Nature’s Enigma

eveningbitterrootstorm           A storm blew in from Idaho this evening. Following a brief neighborhood jog, I noticed lightning and dark clouds over the Bitterroots to our south. I took a few photographs of the hillside behind our place to capture the light and rainbows just prior to everything going dark, which it is now as I type. The wind is howling and the rain is coming down in sheets. I believe we will be able to leave the sprinklers off this evening.
          Truly, Montana’s landscape is spectacular. We first glanced northwest into the Missoula valley. Above the Bitterroot river, which itself appeared as a distant flowing mirror carving its way through spring’s green countryside, silver patches of drifting clouds reflected a golden hue as the sun was setting. To the southwest, over Lolo Peak, the storm’s grey and black matter collided with the contrasting sunset. The result was the color spectrum which developed finally to our southeast where occasionally elk feed on the hillsides. Soon, the elk will be calving. Photos…

3 thoughts on “Nature’s Enigma

  1. Richard Gwyn Davies

    Garland, this entry and the photo that prefaced it are simply magnificent—they point beyond words to that reality that Plato glimpsed when he wrote that shattering phrase: “Philosophy begins in wonder.” I’ve noted before that your work brings to mind Annie Dillard, one of my favorite writers. In Pilgrim at Tinkers Creek she writes about people blind from birth who are given their sight. After initial confusion many of these people are reduced to tears at the beauty that surrounds them but that they were not aware of. This photo is simply awesome—the sad fact maybe that we live continually in the midst of such beauty, but are unaware of its existence.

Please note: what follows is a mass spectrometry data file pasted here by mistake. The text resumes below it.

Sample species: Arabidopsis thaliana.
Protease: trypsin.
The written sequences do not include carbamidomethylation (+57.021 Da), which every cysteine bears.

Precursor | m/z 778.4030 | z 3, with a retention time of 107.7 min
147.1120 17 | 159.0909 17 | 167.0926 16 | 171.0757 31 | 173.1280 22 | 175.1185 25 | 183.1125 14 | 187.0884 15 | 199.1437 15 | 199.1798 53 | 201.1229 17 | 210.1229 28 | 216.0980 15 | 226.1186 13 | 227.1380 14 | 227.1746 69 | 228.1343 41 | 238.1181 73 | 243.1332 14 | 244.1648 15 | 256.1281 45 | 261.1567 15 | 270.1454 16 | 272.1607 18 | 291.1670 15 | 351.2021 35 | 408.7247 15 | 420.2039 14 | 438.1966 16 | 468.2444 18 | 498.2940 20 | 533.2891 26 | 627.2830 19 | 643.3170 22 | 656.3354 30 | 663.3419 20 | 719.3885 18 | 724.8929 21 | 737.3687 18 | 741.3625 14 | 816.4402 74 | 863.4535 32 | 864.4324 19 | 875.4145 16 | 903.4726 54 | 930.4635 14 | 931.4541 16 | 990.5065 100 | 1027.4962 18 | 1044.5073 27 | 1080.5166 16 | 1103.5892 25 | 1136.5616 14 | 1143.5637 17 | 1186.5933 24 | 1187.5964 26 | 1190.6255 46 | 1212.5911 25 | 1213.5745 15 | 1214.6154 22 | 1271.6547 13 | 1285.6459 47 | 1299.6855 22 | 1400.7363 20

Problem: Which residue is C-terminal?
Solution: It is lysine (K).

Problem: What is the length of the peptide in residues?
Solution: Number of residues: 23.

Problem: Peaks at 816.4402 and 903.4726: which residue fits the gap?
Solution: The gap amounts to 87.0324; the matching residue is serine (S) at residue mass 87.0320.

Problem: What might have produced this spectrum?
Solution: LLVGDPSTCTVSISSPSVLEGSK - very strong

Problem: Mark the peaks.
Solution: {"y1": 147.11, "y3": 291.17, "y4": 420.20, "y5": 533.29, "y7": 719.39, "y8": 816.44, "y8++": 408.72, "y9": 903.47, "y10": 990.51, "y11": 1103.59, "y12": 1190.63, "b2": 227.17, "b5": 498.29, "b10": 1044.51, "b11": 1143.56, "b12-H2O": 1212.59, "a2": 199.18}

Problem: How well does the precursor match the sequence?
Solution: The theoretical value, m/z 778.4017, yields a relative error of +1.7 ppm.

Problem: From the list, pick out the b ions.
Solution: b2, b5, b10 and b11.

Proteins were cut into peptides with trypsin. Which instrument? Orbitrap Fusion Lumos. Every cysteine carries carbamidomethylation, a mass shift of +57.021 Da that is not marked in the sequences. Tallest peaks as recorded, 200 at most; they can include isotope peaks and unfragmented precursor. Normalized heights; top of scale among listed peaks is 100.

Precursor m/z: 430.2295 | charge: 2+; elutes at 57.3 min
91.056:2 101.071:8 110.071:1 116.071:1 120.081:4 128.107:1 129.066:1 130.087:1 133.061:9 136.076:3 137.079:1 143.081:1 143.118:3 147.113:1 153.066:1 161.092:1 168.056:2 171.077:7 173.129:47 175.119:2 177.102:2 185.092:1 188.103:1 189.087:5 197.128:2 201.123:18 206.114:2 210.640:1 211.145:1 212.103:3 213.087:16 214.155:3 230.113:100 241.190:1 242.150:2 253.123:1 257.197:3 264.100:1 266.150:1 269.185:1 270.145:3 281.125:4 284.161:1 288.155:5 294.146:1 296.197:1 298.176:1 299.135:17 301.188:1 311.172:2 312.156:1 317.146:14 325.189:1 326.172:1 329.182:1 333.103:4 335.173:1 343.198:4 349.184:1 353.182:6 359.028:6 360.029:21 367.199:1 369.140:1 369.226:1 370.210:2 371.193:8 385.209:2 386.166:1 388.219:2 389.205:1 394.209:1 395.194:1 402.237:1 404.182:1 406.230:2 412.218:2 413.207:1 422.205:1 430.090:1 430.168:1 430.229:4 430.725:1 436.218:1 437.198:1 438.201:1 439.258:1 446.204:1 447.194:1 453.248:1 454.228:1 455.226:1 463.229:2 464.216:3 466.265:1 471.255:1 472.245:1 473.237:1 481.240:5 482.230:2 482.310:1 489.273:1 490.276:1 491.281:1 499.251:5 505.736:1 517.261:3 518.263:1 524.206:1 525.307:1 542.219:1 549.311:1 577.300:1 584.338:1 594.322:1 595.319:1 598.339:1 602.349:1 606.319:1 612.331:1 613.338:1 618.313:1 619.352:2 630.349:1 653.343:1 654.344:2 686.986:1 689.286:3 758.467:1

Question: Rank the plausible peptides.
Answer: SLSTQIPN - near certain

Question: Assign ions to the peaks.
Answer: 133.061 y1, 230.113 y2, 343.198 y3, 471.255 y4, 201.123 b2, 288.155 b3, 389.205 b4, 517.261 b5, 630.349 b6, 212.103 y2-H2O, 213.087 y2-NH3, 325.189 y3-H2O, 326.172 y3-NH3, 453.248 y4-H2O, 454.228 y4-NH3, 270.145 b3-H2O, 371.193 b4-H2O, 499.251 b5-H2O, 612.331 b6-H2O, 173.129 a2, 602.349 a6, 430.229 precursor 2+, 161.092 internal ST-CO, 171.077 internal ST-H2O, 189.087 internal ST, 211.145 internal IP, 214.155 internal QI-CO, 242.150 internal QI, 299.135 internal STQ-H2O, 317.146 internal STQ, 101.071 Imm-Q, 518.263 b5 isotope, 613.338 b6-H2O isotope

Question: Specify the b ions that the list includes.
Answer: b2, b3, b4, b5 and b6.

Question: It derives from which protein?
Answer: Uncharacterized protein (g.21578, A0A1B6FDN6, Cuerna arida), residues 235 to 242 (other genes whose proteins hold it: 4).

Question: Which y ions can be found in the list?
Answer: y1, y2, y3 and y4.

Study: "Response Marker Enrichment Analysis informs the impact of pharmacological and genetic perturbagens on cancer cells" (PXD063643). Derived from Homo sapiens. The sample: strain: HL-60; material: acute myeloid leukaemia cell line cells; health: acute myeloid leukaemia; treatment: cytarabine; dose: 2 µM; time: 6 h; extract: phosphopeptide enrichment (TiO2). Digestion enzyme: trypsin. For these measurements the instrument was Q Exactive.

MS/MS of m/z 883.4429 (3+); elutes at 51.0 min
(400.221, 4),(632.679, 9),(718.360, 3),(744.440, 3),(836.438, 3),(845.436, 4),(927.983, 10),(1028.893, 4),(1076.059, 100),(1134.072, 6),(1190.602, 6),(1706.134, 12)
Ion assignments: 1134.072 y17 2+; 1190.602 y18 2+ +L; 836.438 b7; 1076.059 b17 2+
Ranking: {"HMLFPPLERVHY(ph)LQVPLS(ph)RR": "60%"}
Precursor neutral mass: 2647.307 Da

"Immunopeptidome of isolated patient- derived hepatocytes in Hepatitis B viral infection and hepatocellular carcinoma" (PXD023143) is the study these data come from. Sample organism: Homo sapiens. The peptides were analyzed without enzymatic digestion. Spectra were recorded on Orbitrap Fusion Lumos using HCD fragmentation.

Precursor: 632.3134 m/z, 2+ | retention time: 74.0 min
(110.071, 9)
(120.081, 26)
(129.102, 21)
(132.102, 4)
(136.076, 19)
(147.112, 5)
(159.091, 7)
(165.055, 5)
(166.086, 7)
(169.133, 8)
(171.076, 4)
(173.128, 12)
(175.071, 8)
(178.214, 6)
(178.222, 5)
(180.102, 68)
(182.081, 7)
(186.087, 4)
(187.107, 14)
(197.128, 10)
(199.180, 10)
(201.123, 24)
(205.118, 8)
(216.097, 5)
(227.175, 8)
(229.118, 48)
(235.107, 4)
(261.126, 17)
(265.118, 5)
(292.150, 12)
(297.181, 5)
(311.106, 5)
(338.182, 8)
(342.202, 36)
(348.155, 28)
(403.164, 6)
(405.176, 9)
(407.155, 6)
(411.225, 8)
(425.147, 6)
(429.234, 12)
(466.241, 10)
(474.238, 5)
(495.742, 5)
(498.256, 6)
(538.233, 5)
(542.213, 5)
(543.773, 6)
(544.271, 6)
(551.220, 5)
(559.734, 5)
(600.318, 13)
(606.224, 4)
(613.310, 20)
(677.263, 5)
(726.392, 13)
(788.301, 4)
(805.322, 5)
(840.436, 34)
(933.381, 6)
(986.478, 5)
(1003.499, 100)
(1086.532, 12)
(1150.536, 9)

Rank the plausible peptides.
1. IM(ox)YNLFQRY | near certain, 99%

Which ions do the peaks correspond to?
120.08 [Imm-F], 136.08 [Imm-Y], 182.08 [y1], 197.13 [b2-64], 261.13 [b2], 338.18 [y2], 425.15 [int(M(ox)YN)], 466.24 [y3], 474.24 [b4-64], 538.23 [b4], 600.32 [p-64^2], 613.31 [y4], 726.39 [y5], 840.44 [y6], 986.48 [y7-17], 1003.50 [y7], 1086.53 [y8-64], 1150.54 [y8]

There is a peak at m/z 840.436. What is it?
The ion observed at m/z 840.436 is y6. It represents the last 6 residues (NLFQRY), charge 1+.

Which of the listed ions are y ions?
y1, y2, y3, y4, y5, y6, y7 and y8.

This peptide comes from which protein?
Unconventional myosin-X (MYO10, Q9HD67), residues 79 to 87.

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  2. Garland Thayer Post author

    Good morning and thanks to you both for the remarks regarding the photograph of the hillside and its illuminating color spectrum. The only blight therein being the antennas on the mountaintop. Of course, power lines mar the scenery in the lower section of our backyard as well. One to a certain extent can allow himself to become oblivious to such modernities. One fellow covered a cell tower in his yard (would have been in the lower right of the photo, it was cropped out) in green, with actual branches as an artificial tree bought at the stores during the holiday. How should one perceive such matters?

    Nature, in her educational fashion, has an acute way of allowing one to be more aware of beauty’s existence. I certainly appreciate the Plato quote you’ve cited above. One should always exercise caution discounting Plato. Another sound Plato theory I particularly admire being that of ‘one man, one trade’, governing the virtue of justice. Of course, such concepts are expressed as well in other cultures, such as through ‘yin and yang’, Kong Qui (Confucious) and Lao Tzu predating Plato. In these ways society can exist and paradoxically pull in sync.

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